Wat Phra That Haripunchai, Lamphun, Thailand
high-definition creative commons photographs from this ancient city in Chiang Mai Province, Thailand, originally founded by the Mon, showing the architecture, statues and decoration work, together with a plan and further information.
Lamphun was founded in the 9th century CE by Queen Chama Thevi as the capital of the Haripunchai kingdom, the last and most northerly Mon kingdom in the area which now forms Thailand. Situated around 25km south of Chiang Mai, it was constructed in the shape of a conch shell, following the Khuang River on its east side and divided by moats at the remaining points of the compass.
While still living in the north King Mangrai was visited by some merchants from the Mon kingdom, and hearing of the wealth of Lamphun he determined to conquer it, even against the advice of his councillors.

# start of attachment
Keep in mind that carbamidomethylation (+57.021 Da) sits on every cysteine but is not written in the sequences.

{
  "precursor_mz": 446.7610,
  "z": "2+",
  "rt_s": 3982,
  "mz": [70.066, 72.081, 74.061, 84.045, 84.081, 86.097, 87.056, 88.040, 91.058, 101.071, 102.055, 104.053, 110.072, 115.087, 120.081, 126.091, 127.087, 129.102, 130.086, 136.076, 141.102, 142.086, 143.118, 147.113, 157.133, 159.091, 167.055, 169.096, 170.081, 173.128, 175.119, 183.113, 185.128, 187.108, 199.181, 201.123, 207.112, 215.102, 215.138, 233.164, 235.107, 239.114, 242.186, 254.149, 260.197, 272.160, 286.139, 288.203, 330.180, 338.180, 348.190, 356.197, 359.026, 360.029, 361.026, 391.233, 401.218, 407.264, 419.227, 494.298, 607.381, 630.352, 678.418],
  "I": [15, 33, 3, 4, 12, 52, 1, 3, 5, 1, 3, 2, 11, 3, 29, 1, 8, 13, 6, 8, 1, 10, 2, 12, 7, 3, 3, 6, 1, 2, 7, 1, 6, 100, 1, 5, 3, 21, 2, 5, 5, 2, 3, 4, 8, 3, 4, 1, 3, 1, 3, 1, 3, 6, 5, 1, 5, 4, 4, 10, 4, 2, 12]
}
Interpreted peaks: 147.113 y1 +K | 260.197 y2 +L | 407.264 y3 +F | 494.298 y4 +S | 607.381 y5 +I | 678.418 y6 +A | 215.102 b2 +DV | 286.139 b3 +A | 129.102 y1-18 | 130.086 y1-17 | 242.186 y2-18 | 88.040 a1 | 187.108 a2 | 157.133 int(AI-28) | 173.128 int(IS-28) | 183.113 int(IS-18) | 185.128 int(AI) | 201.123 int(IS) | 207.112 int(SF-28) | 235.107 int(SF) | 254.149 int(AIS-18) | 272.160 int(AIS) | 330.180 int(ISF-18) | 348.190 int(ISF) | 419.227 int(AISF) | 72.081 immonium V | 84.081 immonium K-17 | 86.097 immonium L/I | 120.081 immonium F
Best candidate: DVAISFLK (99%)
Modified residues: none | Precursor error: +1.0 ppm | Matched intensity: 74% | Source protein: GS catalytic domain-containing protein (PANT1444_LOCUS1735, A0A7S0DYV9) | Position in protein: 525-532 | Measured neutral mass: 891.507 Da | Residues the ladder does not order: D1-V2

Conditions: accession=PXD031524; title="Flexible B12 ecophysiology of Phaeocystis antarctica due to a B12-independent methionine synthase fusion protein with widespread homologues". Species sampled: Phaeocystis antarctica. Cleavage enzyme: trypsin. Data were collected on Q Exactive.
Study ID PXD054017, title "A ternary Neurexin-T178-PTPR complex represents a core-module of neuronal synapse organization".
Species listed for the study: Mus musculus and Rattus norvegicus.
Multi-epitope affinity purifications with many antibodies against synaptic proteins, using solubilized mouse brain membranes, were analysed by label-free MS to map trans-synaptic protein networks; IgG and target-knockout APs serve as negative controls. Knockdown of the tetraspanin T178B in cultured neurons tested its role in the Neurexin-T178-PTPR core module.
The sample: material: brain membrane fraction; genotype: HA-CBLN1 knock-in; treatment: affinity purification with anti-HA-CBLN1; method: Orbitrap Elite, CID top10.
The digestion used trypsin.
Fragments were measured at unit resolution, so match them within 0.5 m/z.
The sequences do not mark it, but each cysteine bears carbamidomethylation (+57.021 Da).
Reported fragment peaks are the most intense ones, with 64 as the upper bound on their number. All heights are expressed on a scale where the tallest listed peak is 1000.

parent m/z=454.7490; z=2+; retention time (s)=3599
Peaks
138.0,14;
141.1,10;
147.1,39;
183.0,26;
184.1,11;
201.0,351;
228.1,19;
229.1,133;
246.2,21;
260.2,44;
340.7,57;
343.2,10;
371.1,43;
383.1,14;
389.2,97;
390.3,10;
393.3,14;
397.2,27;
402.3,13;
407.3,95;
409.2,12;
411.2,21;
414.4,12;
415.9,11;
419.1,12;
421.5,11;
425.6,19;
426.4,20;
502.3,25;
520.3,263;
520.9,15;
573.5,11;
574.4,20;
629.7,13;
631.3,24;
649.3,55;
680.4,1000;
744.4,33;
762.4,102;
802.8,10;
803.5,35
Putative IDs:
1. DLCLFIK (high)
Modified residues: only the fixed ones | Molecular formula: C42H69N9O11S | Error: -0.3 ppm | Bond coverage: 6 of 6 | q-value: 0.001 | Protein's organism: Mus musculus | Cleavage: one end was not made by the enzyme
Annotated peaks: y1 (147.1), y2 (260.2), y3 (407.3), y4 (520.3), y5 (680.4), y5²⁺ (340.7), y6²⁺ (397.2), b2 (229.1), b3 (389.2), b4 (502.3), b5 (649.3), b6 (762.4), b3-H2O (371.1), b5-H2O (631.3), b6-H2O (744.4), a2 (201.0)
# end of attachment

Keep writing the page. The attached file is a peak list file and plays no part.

As it was deemed impossible to take the city by force, he sent a skilful merchant called Ai Fa to gain the confidence of the King Yi Ba, and in time he became the Chief Minister and managed to undermine the King's authority.
In 1281, with the people in a state of discontent, Mangrai defeated the Mon kingdom, and added the city and its wealth to his kingdom, while Yi Ba, the last king of Hariphunchai, was forced to flee south to Lampang. Lamphun was then incorparted into the new Lanna Kingdom. Ai Fa was subsequently appointed King, and King Mangrai began building the fortress Wiang Kum Kam as his new capital.
Lamphun is host to one of the north's most important wats, Wat Phra That Haripunchai. The Phra That in the title indicates the presence of a Buddha relic, in this case one of His hairs, which was interred in the chedi in 897, which is probably the founding date of the Wat.
Text adapted from Wikipedia (retrieved, July 15th 2011
Photographs by Anandajoti Bhikkhu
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